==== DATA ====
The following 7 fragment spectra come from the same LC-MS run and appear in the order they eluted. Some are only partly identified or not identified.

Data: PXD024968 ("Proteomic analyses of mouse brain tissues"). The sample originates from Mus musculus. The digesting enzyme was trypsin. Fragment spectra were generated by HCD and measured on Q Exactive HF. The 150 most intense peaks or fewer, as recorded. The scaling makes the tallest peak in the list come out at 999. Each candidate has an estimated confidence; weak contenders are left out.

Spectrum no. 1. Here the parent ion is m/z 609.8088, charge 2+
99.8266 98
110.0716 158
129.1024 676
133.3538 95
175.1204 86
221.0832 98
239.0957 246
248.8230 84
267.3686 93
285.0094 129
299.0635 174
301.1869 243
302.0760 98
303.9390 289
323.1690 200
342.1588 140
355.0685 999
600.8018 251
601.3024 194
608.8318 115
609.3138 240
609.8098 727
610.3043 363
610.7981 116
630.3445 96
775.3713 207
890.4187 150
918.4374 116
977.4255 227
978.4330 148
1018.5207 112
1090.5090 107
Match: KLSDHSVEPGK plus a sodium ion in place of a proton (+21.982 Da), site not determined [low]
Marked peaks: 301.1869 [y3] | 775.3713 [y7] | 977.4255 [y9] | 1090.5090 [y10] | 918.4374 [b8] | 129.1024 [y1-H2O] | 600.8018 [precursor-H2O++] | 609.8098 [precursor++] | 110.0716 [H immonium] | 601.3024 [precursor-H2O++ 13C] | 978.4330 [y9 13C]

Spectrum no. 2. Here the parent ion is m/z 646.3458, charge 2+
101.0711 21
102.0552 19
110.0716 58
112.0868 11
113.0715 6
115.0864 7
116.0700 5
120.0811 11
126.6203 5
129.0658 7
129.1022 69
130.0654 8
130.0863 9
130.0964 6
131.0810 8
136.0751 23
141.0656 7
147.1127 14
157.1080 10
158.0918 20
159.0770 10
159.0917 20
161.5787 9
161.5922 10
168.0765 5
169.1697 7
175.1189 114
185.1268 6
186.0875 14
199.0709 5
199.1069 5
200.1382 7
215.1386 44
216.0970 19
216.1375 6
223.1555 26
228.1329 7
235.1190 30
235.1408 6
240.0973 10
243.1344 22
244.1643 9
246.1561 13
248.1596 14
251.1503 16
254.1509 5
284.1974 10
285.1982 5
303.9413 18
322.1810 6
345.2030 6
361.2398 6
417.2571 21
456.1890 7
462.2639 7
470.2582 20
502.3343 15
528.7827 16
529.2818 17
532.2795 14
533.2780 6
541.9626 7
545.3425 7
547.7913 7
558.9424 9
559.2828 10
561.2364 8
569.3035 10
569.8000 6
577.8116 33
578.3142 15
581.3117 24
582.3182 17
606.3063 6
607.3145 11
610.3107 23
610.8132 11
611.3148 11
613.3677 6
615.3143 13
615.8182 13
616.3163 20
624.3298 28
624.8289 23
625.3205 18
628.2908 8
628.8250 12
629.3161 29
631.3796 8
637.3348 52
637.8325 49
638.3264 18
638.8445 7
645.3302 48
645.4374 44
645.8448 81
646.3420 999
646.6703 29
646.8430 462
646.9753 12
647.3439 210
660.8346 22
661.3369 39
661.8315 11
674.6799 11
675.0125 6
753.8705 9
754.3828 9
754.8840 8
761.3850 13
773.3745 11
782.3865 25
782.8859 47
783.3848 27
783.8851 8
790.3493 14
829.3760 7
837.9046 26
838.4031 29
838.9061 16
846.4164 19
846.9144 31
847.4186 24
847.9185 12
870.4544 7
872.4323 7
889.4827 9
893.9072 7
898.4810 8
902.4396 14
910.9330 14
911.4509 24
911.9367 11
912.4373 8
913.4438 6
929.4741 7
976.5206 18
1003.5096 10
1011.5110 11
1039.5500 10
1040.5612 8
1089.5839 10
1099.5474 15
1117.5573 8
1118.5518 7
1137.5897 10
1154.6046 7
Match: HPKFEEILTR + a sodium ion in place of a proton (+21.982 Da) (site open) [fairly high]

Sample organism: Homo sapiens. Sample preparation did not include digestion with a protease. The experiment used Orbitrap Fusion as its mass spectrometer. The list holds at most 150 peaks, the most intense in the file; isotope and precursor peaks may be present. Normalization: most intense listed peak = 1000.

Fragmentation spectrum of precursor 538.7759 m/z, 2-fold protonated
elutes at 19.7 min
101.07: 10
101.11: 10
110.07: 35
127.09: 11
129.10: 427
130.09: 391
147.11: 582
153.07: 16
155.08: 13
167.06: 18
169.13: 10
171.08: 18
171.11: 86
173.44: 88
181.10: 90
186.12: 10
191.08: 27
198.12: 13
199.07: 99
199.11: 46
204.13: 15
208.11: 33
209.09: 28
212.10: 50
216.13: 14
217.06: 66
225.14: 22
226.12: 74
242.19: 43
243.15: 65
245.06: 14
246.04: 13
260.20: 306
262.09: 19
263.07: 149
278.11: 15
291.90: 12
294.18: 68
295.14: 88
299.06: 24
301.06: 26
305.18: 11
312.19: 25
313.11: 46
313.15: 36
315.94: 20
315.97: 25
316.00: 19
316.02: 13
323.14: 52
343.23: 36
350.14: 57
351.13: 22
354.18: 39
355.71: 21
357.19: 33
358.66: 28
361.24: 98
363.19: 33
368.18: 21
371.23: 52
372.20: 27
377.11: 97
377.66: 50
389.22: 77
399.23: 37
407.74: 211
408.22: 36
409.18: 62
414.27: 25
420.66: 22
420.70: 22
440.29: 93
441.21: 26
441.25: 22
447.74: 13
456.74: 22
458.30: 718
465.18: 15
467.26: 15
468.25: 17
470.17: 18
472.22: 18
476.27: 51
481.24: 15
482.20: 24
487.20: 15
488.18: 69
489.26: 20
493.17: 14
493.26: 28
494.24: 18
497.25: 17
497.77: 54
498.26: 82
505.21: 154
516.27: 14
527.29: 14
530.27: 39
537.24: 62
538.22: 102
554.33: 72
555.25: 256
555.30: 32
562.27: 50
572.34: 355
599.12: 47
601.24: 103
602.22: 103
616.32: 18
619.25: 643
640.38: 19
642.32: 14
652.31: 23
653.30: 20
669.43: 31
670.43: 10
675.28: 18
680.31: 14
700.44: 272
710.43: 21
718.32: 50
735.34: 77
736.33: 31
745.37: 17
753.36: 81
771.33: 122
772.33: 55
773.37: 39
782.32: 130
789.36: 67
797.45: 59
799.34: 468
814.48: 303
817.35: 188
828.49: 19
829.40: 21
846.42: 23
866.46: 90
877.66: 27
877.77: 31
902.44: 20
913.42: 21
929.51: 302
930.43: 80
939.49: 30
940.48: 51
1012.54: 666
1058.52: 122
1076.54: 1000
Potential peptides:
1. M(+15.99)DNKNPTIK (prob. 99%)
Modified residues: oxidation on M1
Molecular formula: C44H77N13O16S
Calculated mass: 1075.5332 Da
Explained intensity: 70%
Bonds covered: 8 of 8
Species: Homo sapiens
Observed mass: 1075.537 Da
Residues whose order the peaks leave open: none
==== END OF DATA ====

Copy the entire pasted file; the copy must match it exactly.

The following 7 fragment spectra come from the same LC-MS run and appear in the order they eluted. Some are only partly identified or not identified.

Data: PXD024968 ("Proteomic analyses of mouse brain tissues"). The sample originates from Mus musculus. The digesting enzyme was trypsin. Fragment spectra were generated by HCD and measured on Q Exactive HF. The 150 most intense peaks or fewer, as recorded. The scaling makes the tallest peak in the list come out at 999. Each candidate has an estimated confidence; weak contenders are left out.

Spectrum no. 1. Here the parent ion is m/z 609.8088, charge 2+
99.8266 98
110.0716 158
129.1024 676
133.3538 95
175.1204 86
221.0832 98
239.0957 246
248.8230 84
267.3686 93
285.0094 129
299.0635 174
301.1869 243
302.0760 98
303.9390 289
323.1690 200
342.1588 140
355.0685 999
600.8018 251
601.3024 194
608.8318 115
609.3138 240
609.8098 727
610.3043 363
610.7981 116
630.3445 96
775.3713 207
890.4187 150
918.4374 116
977.4255 227
978.4330 148
1018.5207 112
1090.5090 107
Match: KLSDHSVEPGK plus a sodium ion in place of a proton (+21.982 Da), site not determined [low]
Marked peaks: 301.1869 [y3] | 775.3713 [y7] | 977.4255 [y9] | 1090.5090 [y10] | 918.4374 [b8] | 129.1024 [y1-H2O] | 600.8018 [precursor-H2O++] | 609.8098 [precursor++] | 110.0716 [H immonium] | 601.3024 [precursor-H2O++ 13C] | 978.4330 [y9 13C]

Spectrum no. 2. Here the parent ion is m/z 646.3458, charge 2+
101.0711 21
102.0552 19
110.0716 58
112.0868 11
113.0715 6
115.0864 7
116.0700 5
120.0811 11
126.6203 5
129.0658 7
129.1022 69
130.0654 8
130.0863 9
130.0964 6
131.0810 8
136.0751 23
141.0656 7
147.1127 14
157.1080 10
158.0918 20
159.0770 10
159.0917 20
161.5787 9
161.5922 10
168.0765 5
169.1697 7
175.1189 114
185.1268 6
186.0875 14
199.0709 5
199.1069 5
200.1382 7
215.1386 44
216.0970 19
216.1375 6
223.1555 26
228.1329 7
235.1190 30
235.1408 6
240.0973 10
243.1344 22
244.1643 9
246.1561 13
248.1596 14
251.1503 16
254.1509 5
284.1974 10
285.1982 5
303.9413 18
322.1810 6
345.2030 6
361.2398 6
417.2571 21
456.1890 7
462.2639 7
470.2582 20
502.3343 15
528.7827 16
529.2818 17
532.2795 14
533.2780 6
541.9626 7
545.3425 7
547.7913 7
558.9424 9
559.2828 10
561.2364 8
569.3035 10
569.8000 6
577.8116 33
578.3142 15
581.3117 24
582.3182 17
606.3063 6
607.3145 11
610.3107 23
610.8132 11
611.3148 11
613.3677 6
615.3143 13
615.8182 13
616.3163 20
624.3298 28
624.8289 23
625.3205 18
628.2908 8
628.8250 12
629.3161 29
631.3796 8
637.3348 52
637.8325 49
638.3264 18
638.8445 7
645.3302 48
645.4374 44
645.8448 81
646.3420 999
646.6703 29
646.8430 462
646.9753 12
647.3439 210
660.8346 22
661.3369 39
661.8315 11
674.6799 11
675.0125 6
753.8705 9
754.3828 9
754.8840 8
761.3850 13
773.3745 11
782.3865 25
782.8859 47
783.3848 27
783.8851 8
790.3493 14
829.3760 7
837.9046 26
838.4031 29
838.9061 16
846.4164 19
846.9144 31
847.4186 24
847.9185 12
870.4544 7
872.4323 7
889.4827 9
893.9072 7
898.4810 8
902.4396 14
910.9330 14
911.4509 24
911.9367 11
912.4373 8
913.4438 6
929.4741 7
976.5206 18
1003.5096 10
1011.5110 11
1039.5500 10
1040.5612 8
1089.5839 10
1099.5474 15
1117.5573 8
1118.5518 7
1137.5897 10
1154.6046 7
Match: HPKFEEILTR + a sodium ion in place of a proton (+21.982 Da) (site open) [fairly high]

Sample organism: Homo sapiens. Sample preparation did not include digestion with a protease. The experiment used Orbitrap Fusion as its mass spectrometer. The list holds at most 150 peaks, the most intense in the file; isotope and precursor peaks may be present. Normalization: most intense listed peak = 1000.

Fragmentation spectrum of precursor 538.7759 m/z, 2-fold protonated
elutes at 19.7 min
101.07: 10
101.11: 10
110.07: 35
127.09: 11
129.10: 427
130.09: 391
147.11: 582
153.07: 16
155.08: 13
167.06: 18
169.13: 10
171.08: 18
171.11: 86
173.44: 88
181.10: 90
186.12: 10
191.08: 27
198.12: 13
199.07: 99
199.11: 46
204.13: 15
208.11: 33
209.09: 28
212.10: 50
216.13: 14
217.06: 66
225.14: 22
226.12: 74
242.19: 43
243.15: 65
245.06: 14
246.04: 13
260.20: 306
262.09: 19
263.07: 149
278.11: 15
291.90: 12
294.18: 68
295.14: 88
299.06: 24
301.06: 26
305.18: 11
312.19: 25
313.11: 46
313.15: 36
315.94: 20
315.97: 25
316.00: 19
316.02: 13
323.14: 52
343.23: 36
350.14: 57
351.13: 22
354.18: 39
355.71: 21
357.19: 33
358.66: 28
361.24: 98
363.19: 33
368.18: 21
371.23: 52
372.20: 27
377.11: 97
377.66: 50
389.22: 77
399.23: 37
407.74: 211
408.22: 36
409.18: 62
414.27: 25
420.66: 22
420.70: 22
440.29: 93
441.21: 26
441.25: 22
447.74: 13
456.74: 22
458.30: 718
465.18: 15
467.26: 15
468.25: 17
470.17: 18
472.22: 18
476.27: 51
481.24: 15
482.20: 24
487.20: 15
488.18: 69
489.26: 20
493.17: 14
493.26: 28
494.24: 18
497.25: 17
497.77: 54
498.26: 82
505.21: 154
516.27: 14
527.29: 14
530.27: 39
537.24: 62
538.22: 102
554.33: 72
555.25: 256
555.30: 32
562.27: 50
572.34: 355
599.12: 47
601.24: 103
602.22: 103
616.32: 18
619.25: 643
640.38: 19
642.32: 14
652.31: 23
653.30: 20
669.43: 31
670.43: 10
675.28: 18
680.31: 14
700.44: 272
710.43: 21
718.32: 50
735.34: 77
736.33: 31
745.37: 17
753.36: 81
771.33: 122
772.33: 55
773.37: 39
782.32: 130
789.36: 67
797.45: 59
799.34: 468
814.48: 303
817.35: 188
828.49: 19
829.40: 21
846.42: 23
866.46: 90
877.66: 27
877.77: 31
902.44: 20
913.42: 21
929.51: 302
930.43: 80
939.49: 30
940.48: 51
1012.54: 666
1058.52: 122
1076.54: 1000
Potential peptides:
1. M(+15.99)DNKNPTIK (prob. 99%)
Modified residues: oxidation on M1
Molecular formula: C44H77N13O16S
Calculated mass: 1075.5332 Da
Explained intensity: 70%
Bonds covered: 8 of 8
Species: Homo sapiens
Observed mass: 1075.537 Da
Residues whose order the peaks leave open: none